Skin Care Buyers Very Engaged Online, Via Mobile, Says New Report


With beauty brands seeking to reach a target audience of regular skin care and sunscreen lotion buyers, the Interactive Advertising Bureau (IAB) has released research that shows that this group of consumers is much more inclined to engage in online and mobile activities than the average adult, and they are also more prone to regularly view digital video programming. In addition, they are much more influenced in their beauty purchases by Internet ads than the average consumer (29% vs. 15%).

Detailed findings are compiled in The IAB Summer Skincare Digital Report, based on data from Prosper Insights, which demonstrates digital’s influence on the lives and purchase behaviors of skincare and suntan lotion enthusiasts:

  • Purchases in general are regularly researched (61% vs. 42%) and made online (50% vs. 29%) by frequent skin care buyers, compared to the general population.
  • When it comes to overall purchase decisions, digital ads inspire one in three skin care devotees to search, and they are much more influenced by sponsored search results than the average adult (36% vs. 10%).
  • Shopping is their top online activity, and they outpace the general population when it comes to this pastime (63% vs. 51%).
  • Skin care purchasers are more likely than the general population to surf the Internet (94% vs. 86%), use web radio (55% vs. 25%) and participate in social media (75% vs. 53%).
  • Regular sunscreen lotion buyers are more apt to visit the Facebook page of a retailer to find special offers versus the general population (52% vs. 34%).

“The beauty of the report’s findings is that it spotlights a tremendous opportunity for marketers to use interactive advertising in new and exciting ways to reach this audience,” said Sherrill Mane, senior vice president, research, analytics and easurement, IAB. “Frequent purchasers of skin care and sun care products are heavily immersed in digital media across devices indicating a crucial need for advertisers to make sure digital is a major part of their media mix.”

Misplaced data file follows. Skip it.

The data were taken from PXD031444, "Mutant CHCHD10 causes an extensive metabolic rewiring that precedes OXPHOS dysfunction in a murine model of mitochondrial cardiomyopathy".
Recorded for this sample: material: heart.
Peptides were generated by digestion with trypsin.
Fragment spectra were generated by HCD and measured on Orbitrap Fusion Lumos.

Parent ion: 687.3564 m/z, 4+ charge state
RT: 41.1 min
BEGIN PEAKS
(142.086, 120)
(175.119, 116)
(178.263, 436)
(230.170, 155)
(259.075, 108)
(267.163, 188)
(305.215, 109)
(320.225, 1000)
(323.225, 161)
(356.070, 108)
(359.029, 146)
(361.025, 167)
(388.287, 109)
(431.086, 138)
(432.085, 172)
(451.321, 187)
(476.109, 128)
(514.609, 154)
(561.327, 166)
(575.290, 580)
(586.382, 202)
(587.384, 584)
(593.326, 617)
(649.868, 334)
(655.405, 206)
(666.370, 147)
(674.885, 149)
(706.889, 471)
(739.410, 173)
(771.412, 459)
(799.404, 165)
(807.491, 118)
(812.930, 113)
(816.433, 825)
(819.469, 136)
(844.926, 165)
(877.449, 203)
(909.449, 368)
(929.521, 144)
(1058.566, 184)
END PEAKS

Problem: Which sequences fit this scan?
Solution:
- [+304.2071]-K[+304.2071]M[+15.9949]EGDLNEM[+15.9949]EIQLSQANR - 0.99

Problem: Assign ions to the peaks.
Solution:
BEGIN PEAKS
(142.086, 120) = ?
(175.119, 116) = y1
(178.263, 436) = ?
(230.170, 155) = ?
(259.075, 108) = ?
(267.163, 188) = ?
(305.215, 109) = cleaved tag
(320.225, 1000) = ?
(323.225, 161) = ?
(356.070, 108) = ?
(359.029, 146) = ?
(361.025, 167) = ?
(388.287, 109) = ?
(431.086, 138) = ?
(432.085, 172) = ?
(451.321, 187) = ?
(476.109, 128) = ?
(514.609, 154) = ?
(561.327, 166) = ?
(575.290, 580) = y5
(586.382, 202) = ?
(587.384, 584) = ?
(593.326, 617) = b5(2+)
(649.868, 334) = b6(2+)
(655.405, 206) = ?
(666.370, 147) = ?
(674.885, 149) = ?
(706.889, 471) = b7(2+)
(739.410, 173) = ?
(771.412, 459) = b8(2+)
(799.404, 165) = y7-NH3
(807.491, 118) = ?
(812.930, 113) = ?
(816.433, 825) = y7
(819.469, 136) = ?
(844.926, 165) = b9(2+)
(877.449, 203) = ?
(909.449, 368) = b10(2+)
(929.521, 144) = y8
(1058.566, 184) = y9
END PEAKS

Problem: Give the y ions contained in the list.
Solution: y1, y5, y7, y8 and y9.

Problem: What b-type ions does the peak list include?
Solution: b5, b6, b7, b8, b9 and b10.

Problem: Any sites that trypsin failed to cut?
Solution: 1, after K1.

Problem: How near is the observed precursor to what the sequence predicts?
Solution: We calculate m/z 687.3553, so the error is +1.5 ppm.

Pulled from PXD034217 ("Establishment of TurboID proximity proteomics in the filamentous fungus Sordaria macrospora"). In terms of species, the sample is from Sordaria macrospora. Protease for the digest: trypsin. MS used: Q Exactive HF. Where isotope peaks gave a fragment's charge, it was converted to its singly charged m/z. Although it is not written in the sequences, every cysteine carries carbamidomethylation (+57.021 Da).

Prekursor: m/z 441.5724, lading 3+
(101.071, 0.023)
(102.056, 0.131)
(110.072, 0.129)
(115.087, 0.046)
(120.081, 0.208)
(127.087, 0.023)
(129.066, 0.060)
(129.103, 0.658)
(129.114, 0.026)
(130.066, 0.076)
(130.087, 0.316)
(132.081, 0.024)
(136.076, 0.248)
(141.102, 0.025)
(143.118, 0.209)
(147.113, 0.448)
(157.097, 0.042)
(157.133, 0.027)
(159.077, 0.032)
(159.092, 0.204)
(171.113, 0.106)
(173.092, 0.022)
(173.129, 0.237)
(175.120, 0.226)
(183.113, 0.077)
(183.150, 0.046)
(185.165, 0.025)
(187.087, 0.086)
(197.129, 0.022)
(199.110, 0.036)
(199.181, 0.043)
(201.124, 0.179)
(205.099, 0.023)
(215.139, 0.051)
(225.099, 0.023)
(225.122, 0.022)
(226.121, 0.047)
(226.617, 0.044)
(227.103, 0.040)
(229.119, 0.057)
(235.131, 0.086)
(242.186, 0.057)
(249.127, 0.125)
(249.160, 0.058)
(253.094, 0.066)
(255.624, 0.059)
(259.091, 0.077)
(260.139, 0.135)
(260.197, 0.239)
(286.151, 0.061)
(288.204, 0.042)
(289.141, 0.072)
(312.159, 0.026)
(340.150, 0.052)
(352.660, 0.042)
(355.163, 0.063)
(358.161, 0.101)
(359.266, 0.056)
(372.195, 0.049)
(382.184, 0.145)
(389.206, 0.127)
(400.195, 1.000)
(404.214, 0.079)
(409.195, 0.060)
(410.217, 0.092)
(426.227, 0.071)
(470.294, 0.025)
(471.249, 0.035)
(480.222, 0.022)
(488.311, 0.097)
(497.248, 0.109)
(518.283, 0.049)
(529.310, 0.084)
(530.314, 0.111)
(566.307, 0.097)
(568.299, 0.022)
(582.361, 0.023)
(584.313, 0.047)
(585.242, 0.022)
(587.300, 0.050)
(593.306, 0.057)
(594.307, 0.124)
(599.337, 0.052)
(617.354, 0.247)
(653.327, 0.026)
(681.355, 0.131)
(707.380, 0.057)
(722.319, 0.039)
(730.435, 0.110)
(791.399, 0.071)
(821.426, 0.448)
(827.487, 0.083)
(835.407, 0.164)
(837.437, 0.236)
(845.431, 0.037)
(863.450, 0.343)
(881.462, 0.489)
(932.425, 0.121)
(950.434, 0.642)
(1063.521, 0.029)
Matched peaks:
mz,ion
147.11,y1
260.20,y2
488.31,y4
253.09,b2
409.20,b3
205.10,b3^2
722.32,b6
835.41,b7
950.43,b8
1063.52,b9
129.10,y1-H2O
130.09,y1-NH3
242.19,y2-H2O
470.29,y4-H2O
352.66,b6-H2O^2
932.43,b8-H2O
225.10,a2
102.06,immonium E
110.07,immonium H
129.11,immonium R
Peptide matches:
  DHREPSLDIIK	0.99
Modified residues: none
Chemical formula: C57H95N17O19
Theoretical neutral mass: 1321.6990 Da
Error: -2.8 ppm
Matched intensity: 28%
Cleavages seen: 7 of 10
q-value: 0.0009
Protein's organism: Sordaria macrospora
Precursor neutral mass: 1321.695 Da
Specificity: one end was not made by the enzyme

The report also showed that frequent skin care buyers leverage mobile screens more as well:

  • Skin care enthusiasts are heavier mobile app users than the typical population, with 76% purchasing apps versus 57% of the general population, and entertainment apps being the most popular (72% among frequent skin care buyers vs. 56% for average adults).
  • One in four (25%) researches beauty products on a mobile connected device, while merely 8% do so within the general population.
  • Similarly, one in five (20%) have purchased beauty products on their mobile device, in sharp contrast to only 6% among average adults.
  • Frequent skin care buyers’ purchase decisions are "greatly influenced" by digital (50% vs. 27%) and mobile (32% vs. 11%) coupons and many use daily deal sites (71% vs. 52%).

“Mobile devices have increasingly become a vital component to our lives, and certainly this research points to it having a deeper impact on those that frequent the skin care aisle and beauty specialty stores,” said Pam Goodfellow, consumer insights director, Prosper Insights. “Health and beauty brands would be wise to include mobile in their advertising strategy, if they want to influence this highly-targeted and extremely valuable consumer.”

The report found skin care aficionados are similarly zealous about digital video. They are more likely to subscribe to premium video sites. Half (49%) regularly watch digital video on their desktop or laptop computer, while more than a third (37%) regularly watch digital video on their smartphones or tablets. In comparison, just 22% of the general population regularly screens digital video on online platforms and merely 12% do so on mobile devices.

The IAB Summer Skincare Digital Report includes intelligence from the Media Behaviors & Influence Study, which polls some 19,000 respondents once a year, The report is the second in an ongoing series of consumer research studies that IAB is producing in conjunction with Prosper Insights.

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